In 1907, the head postmaster in Puebla was converted to the teachings of the Adventist Church by reading the magazine, El Mensajero de la Verdad (“The Messenger of Truth”). In a letter to Pastor Caviness, the new convert expressed his fear of losing his job because of his new faith, especially because of keeping the Sabbath. Nevertheless, in the following year, he managed to sell over 50 subscriptions to “The Messenger of Truth” and set himself a goal to sell 100 more.3
In a meeting on December 19-20, 1907, the Mexican Mission leaders made a far-reaching decision to divide the Mexican territory into six districts: South District, Central District, West District, East District, North District, and Northeast District.
On May 21, 1924, the Aztec Mission Union had its first meeting in San Pedro Sula, Honduras, where it voted to organize five missions, among which was Tehuantepec Mission, the territory where Alpine Mission is currently located.4 Tehuantepec Mission’s territory included the states of Oaxaca, Chiapas, and Tabasco and the southern part of Veracruz.5 In 1933, Puebla, Yucatán, Campeche, and the Quintana Roo territory were added to Tehuantepec Mission.6
In 1943, Yucatán Mission was organized with 12 churches and 1,030 members. Its territory included the states of Yucatán, Campeche, and Tabasco and the Quintana Roo territory. With this territory adjustment, Tehuantepec Mission comprised the states of Oaxaca and Chiapas, the southern half of Veracruz, and the eastern part of Puebla.
In 1944, Chiapas Mission was organized with 25 churches and 1,422 members. Its territory was the state of Chiapas. With this new adjustment of territory, Tehuantepec Mission was reduced to the state of Oaxaca, the southern part of Veracruz, and the eastern part of Puebla. Tehuantepec Mission had 21 churches and 1,237 members. Its offices were located on 1702 West 9th Street, Central Colony, Puebla, Puebla, in the rooms that are currently used for the children and youth of Central Puebla Church.7 On December 15, 1951, Central Puebla Church was dedicated. Some leaders of the General Conference and the Inter-American Division were present.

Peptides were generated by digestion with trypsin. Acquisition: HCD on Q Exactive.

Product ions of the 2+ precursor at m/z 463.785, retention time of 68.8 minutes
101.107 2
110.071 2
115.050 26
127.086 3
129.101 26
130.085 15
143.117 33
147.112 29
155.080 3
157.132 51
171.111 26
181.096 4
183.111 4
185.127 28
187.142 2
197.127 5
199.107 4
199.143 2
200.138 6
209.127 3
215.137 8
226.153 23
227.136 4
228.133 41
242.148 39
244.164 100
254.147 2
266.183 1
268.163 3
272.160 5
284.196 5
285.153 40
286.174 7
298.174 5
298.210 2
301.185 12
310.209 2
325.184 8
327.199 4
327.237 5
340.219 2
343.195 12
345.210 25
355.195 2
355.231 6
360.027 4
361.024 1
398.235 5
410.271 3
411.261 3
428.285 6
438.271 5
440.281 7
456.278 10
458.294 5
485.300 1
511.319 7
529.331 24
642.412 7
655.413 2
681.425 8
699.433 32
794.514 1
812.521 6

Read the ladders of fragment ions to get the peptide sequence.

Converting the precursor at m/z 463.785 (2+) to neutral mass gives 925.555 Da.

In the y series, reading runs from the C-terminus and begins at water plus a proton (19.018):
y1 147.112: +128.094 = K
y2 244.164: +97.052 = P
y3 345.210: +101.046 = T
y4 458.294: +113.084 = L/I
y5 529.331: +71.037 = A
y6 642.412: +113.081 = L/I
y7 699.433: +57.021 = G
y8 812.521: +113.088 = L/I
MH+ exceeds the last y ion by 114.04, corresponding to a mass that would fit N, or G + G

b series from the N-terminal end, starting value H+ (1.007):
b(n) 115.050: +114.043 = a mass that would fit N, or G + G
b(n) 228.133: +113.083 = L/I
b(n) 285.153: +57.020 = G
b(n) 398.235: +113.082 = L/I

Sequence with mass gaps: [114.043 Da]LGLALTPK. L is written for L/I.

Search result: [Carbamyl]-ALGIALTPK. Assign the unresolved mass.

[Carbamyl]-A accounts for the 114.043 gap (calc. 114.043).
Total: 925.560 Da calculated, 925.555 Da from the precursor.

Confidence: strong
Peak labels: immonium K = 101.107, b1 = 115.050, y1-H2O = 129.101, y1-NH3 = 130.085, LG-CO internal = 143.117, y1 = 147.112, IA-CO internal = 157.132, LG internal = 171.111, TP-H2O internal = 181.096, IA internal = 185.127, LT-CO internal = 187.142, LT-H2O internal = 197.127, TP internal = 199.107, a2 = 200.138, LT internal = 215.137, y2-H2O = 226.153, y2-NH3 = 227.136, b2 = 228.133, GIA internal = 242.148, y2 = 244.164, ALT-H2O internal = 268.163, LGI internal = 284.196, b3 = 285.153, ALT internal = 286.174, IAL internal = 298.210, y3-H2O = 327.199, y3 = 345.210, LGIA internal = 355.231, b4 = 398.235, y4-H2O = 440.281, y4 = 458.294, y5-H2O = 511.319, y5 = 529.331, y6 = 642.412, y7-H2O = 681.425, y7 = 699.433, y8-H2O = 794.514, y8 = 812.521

The organization of Chiapas Mission separated from Tehuantepec Mission did not last long. In 1948, the territory was reorganized under the name, “South Corporation,” whose territory included the states of Chiapas and Oaxaca. It had 33 churches and 2,215 members. The mission’s central offices were on 58-A North 1st Avenue, Tuxtla Gutiérrez, Chiapas.8 With this new adjustment of territory, Tehuantepec Mission’s territory was included in the South Corporation, and the mission was dissolved.
On January 22, 1948, the Mexican Union Board voted to change the name of Tehuantepec Mission to the Inter-Oceanic Mission. The territory of the new Inter-Oceanic Mission included the states of Guerrero, Morelos, Puebla, and Tlaxcala and part of Veracruz, from Laguna de Tamiahua in the north to the regions of San Andrés Tuxtla and Juan Díaz Covarrubias in the south.9